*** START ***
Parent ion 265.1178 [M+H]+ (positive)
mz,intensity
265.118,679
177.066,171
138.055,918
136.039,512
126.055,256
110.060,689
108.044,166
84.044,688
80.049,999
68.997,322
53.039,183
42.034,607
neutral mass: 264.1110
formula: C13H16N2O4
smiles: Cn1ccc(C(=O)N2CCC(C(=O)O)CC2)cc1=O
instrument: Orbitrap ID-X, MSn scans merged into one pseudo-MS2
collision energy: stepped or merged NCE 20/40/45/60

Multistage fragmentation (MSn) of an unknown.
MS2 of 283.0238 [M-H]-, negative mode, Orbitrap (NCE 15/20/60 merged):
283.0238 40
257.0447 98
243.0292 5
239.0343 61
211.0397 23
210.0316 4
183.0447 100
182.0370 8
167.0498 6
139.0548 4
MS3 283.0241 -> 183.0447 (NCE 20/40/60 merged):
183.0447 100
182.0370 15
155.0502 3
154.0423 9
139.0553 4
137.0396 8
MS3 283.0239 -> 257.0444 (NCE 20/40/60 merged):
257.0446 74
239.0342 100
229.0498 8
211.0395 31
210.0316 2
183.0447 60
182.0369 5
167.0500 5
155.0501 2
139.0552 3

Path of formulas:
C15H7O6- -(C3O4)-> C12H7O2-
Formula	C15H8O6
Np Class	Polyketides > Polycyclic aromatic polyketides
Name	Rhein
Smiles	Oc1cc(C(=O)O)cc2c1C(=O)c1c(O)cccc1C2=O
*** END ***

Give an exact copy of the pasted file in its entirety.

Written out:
Parent ion 265.1178 [M+H]+ (positive)
mz,intensity
265.118,679
177.066,171
138.055,918
136.039,512
126.055,256
110.060,689
108.044,166
84.044,688
80.049,999
68.997,322
53.039,183
42.034,607
neutral mass: 264.1110
formula: C13H16N2O4
smiles: Cn1ccc(C(=O)N2CCC(C(=O)O)CC2)cc1=O
instrument: Orbitrap ID-X, MSn scans merged into one pseudo-MS2
collision energy: stepped or merged NCE 20/40/45/60

Multistage fragmentation (MSn) of an unknown.
MS2 of 283.0238 [M-H]-, negative mode, Orbitrap (NCE 15/20/60 merged):
283.0238 40
257.0447 98
243.0292 5
239.0343 61
211.0397 23
210.0316 4
183.0447 100
182.0370 8
167.0498 6
139.0548 4
MS3 283.0241 -> 183.0447 (NCE 20/40/60 merged):
183.0447 100
182.0370 15
155.0502 3
154.0423 9
139.0553 4
137.0396 8
MS3 283.0239 -> 257.0444 (NCE 20/40/60 merged):
257.0446 74
239.0342 100
229.0498 8
211.0395 31
210.0316 2
183.0447 60
182.0369 5
167.0500 5
155.0501 2
139.0552 3

Path of formulas:
C15H7O6- -(C3O4)-> C12H7O2-
Formula	C15H8O6
Np Class	Polyketides > Polycyclic aromatic polyketides
Name	Rhein
Smiles	Oc1cc(C(=O)O)cc2c1C(=O)c1c(O)cccc1C2=O